Updated January 4, 2022 . AmFam Team
Whether you’re looking forward to that new car smell or buying a used car that fits your adventurous lifestyle, getting the facts on the cost of ownership up front will help you make the best decision in the long run.
Once you narrow your options down to two or three choices, it’s worth considering the potential costs of owning a car over a 4-year and 8-year period before making a decision. Continue reading to learn about what factors to consider when estimating the true cost of owning a car.
The true cost of owning a car lies in the maintenance and upkeep details. Meaning, the cost of car ownership factors in things like insurance, fuel, registration and other associated costs. Keep in mind some of these key expenses when you’re thinking of buying your next vehicle.
You’ll want to know how much you’re being charged above the price of your vehicle. That can depend on how your car loan is structured and whether you can take advantage of special pricing. Longer car loans typically mean more interest. Shop around to make sure you’re getting the best interest rate you can.
It’s always a good idea to plan on some maintenance expenses, even for cars with a bumper-to-bumper warranty. Some sites report owner feedback on average maintenance costs, which can help you with cost estimates. Maintenance needs for new and used cars include:
Insurance is a requirement, and your cost and car insurance coverage can vary widely. Different vehicles are insured at different rates, so check with your insurance agent (Opens in a new tab) before buying a specific make and model. You’ll also want to work with your agent to make sure you’re getting the coverage you need first, then look at the cost of insurance. Remember, you might find cheaper rates, but you could be skimping on coverage. Read more about your auto insurance estimate.
Every car has a miles-per-gallon estimate for city and highway travel. In order to understand the total cost of car ownership — not to mention to appropriately adjust your budget — you’ll want to compare the cost of filling your tank (don’t forget to look at tank capacity). The U.S. Government has a handy fuel calculation tool (Opens in a new tab)you can use. Simply select the make, model and year use it to compare several vehicles. Gas efficiency can drastically change the total cost of owning a car.
It’s important to know what you’ll get when you want to sell your car or trade it in. Initial cost of your car is one thing, but depreciation drops at differing rates. Do your research so you can compare the future value of each of your new or used car options.
Even when buying a new car, you can run out of gas or get a flat tire. And once your car gets some miles on it — especially if you buy a used car — breakdowns can happen. It doesn’t have to be a disaster. Some manufacturers offer roadside assistance for a certain number of miles or time after purchase. In other cases, you can save by adding Emergency Roadside Assistance coverage to your auto insurance.
In addition to up-front costs, you’ll need to update your registration. Check on prices and timing with your state’s Department of Motor Vehicles.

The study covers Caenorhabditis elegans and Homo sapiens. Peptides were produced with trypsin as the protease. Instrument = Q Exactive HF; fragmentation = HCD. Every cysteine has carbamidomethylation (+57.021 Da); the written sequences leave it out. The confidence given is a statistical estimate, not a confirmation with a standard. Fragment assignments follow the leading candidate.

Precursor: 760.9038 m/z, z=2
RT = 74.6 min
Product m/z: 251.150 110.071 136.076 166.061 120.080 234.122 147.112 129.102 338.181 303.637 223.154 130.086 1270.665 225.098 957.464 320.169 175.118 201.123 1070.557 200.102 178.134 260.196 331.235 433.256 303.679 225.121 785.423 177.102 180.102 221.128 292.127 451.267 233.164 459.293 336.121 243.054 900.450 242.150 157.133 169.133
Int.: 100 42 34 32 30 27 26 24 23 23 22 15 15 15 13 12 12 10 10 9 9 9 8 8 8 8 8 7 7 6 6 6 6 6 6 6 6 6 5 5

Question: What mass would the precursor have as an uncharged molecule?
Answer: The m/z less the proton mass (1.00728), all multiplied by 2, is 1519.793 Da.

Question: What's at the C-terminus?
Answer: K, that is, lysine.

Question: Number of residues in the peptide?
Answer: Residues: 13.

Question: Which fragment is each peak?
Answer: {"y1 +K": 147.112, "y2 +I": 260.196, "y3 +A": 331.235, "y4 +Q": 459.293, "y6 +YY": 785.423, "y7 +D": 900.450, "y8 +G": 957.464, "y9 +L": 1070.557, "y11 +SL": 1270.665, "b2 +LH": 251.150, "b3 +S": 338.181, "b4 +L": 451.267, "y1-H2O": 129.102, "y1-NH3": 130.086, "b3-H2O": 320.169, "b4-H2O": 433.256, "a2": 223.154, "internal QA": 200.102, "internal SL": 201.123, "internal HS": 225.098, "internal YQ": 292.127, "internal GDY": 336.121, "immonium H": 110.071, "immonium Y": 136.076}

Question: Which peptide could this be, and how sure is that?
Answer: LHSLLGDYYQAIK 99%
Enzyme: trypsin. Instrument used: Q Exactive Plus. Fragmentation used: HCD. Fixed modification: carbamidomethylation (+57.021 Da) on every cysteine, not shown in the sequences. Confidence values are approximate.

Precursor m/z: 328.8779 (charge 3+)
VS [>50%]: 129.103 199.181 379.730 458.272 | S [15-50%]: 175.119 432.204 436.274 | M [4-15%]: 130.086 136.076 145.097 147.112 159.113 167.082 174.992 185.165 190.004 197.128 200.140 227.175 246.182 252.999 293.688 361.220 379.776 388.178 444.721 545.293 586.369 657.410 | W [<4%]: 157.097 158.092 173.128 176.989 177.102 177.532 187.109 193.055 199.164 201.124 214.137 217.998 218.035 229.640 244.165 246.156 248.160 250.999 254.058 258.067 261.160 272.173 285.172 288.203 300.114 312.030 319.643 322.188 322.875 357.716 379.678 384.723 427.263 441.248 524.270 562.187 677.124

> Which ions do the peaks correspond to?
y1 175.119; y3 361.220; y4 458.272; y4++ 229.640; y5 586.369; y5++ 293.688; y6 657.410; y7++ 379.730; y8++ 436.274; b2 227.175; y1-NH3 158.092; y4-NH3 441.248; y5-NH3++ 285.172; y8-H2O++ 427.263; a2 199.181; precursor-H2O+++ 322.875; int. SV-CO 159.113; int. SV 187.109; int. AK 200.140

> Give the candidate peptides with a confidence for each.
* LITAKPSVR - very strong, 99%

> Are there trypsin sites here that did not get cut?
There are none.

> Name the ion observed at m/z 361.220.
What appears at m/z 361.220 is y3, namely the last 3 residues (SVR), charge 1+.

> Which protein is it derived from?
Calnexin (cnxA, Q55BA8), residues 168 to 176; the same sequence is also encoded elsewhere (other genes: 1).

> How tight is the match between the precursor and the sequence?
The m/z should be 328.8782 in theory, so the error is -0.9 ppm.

The cost of car ownership over time may change depending on a variety of things like repairs and loan changes. Newer cars, for instance, can be more expensive due to loans, whereas older vehicles may prove costly due to maintenance and repairs. Let’s take a look:
The length of time you plan to own your car matters. If you own your car for five years, the median cost of car ownership averages at about $9,200 a year, according to AAA’s 2019 cost report (Opens in a new tab). If you own your car for eight years, the average cost of owning a car drops significantly because you’re enjoying a few years without a loan. However, going beyond eight years means you could be faced with higher repair costs.
In the first five years of car ownership, repairs are often your lowest factor in the cost of ownership. In used cars, that may be a different scenario. The cost of owning a used car should include repairs in the ballpark of $100 to $500 annually, according to a survey by Consumer Reports (Opens in a new tab). Your costs may vary, so be sure to keep a rainy-day fund in case something were to occur to your used vehicle.
The average cost of owning a car per month comes out to about $661, according to the 2019 vehicle cost report (Opens in a new tab) conducted by AAA. This totals out to roughly $8,000 annually, on average. This cost factors in fuel per mile — up to 10,000 miles — along with other costs associated with depreciation, insurance and maintenance. Let’s look further into the cost per month and per year.
One of the best ways to reduce the overall cost of vehicle ownership is to make sure you have the right insurance coverage to help in case of an event. Whether you’re looking for protection through a comprehensive auto insurance policy, or a vehicle service plan like ForeverCar to get you back on the road, we have you covered. All you have to do is reach out to your American Family Insurance agent (Opens in a new tab) to get started!
Now that you have a better idea of the cost of a car, are you ready for the next step? Visit our New Car Buying Resources page to help you narrow down the search and leave the dealer’s lot in confidence.
This article is for informational purposes only and includes information widely available through different sources.